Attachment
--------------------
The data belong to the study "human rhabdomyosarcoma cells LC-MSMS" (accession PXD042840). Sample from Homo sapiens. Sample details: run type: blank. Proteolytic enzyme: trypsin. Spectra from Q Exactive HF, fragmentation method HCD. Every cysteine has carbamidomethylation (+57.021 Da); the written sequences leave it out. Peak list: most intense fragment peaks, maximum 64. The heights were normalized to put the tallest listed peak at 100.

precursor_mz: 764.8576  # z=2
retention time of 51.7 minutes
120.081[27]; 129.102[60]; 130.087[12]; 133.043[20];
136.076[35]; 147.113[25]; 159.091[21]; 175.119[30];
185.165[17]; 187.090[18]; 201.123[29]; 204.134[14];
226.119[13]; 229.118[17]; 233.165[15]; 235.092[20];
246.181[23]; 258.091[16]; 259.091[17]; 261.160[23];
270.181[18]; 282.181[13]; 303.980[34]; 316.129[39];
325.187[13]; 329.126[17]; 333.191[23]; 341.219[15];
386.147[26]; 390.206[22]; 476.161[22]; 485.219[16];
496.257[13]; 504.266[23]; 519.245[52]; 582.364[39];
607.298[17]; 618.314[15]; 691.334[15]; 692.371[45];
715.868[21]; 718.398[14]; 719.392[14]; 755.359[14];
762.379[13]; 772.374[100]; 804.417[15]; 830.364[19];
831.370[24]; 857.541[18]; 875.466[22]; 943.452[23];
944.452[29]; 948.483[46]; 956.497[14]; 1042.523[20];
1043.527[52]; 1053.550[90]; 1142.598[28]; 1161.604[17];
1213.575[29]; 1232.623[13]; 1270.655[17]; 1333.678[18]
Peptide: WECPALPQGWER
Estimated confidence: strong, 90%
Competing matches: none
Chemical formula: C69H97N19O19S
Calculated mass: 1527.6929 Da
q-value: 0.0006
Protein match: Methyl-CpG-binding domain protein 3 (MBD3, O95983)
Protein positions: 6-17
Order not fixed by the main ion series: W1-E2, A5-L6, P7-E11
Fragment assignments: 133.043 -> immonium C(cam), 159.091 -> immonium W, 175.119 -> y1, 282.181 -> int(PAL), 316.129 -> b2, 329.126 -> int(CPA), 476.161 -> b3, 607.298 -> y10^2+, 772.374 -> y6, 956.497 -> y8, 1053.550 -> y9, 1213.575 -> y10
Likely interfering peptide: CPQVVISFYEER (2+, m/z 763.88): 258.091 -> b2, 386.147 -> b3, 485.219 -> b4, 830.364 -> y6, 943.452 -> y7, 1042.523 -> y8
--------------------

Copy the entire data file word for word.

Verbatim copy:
The data belong to the study "human rhabdomyosarcoma cells LC-MSMS" (accession PXD042840). Sample from Homo sapiens. Sample details: run type: blank. Proteolytic enzyme: trypsin. Spectra from Q Exactive HF, fragmentation method HCD. Every cysteine has carbamidomethylation (+57.021 Da); the written sequences leave it out. Peak list: most intense fragment peaks, maximum 64. The heights were normalized to put the tallest listed peak at 100.

precursor_mz: 764.8576  # z=2
retention time of 51.7 minutes
120.081[27]; 129.102[60]; 130.087[12]; 133.043[20];
136.076[35]; 147.113[25]; 159.091[21]; 175.119[30];
185.165[17]; 187.090[18]; 201.123[29]; 204.134[14];
226.119[13]; 229.118[17]; 233.165[15]; 235.092[20];
246.181[23]; 258.091[16]; 259.091[17]; 261.160[23];
270.181[18]; 282.181[13]; 303.980[34]; 316.129[39];
325.187[13]; 329.126[17]; 333.191[23]; 341.219[15];
386.147[26]; 390.206[22]; 476.161[22]; 485.219[16];
496.257[13]; 504.266[23]; 519.245[52]; 582.364[39];
607.298[17]; 618.314[15]; 691.334[15]; 692.371[45];
715.868[21]; 718.398[14]; 719.392[14]; 755.359[14];
762.379[13]; 772.374[100]; 804.417[15]; 830.364[19];
831.370[24]; 857.541[18]; 875.466[22]; 943.452[23];
944.452[29]; 948.483[46]; 956.497[14]; 1042.523[20];
1043.527[52]; 1053.550[90]; 1142.598[28]; 1161.604[17];
1213.575[29]; 1232.623[13]; 1270.655[17]; 1333.678[18]
Peptide: WECPALPQGWER
Estimated confidence: strong, 90%
Competing matches: none
Chemical formula: C69H97N19O19S
Calculated mass: 1527.6929 Da
q-value: 0.0006
Protein match: Methyl-CpG-binding domain protein 3 (MBD3, O95983)
Protein positions: 6-17
Order not fixed by the main ion series: W1-E2, A5-L6, P7-E11
Fragment assignments: 133.043 -> immonium C(cam), 159.091 -> immonium W, 175.119 -> y1, 282.181 -> int(PAL), 316.129 -> b2, 329.126 -> int(CPA), 476.161 -> b3, 607.298 -> y10^2+, 772.374 -> y6, 956.497 -> y8, 1053.550 -> y9, 1213.575 -> y10
Likely interfering peptide: CPQVVISFYEER (2+, m/z 763.88): 258.091 -> b2, 386.147 -> b3, 485.219 -> b4, 830.364 -> y6, 943.452 -> y7, 1042.523 -> y8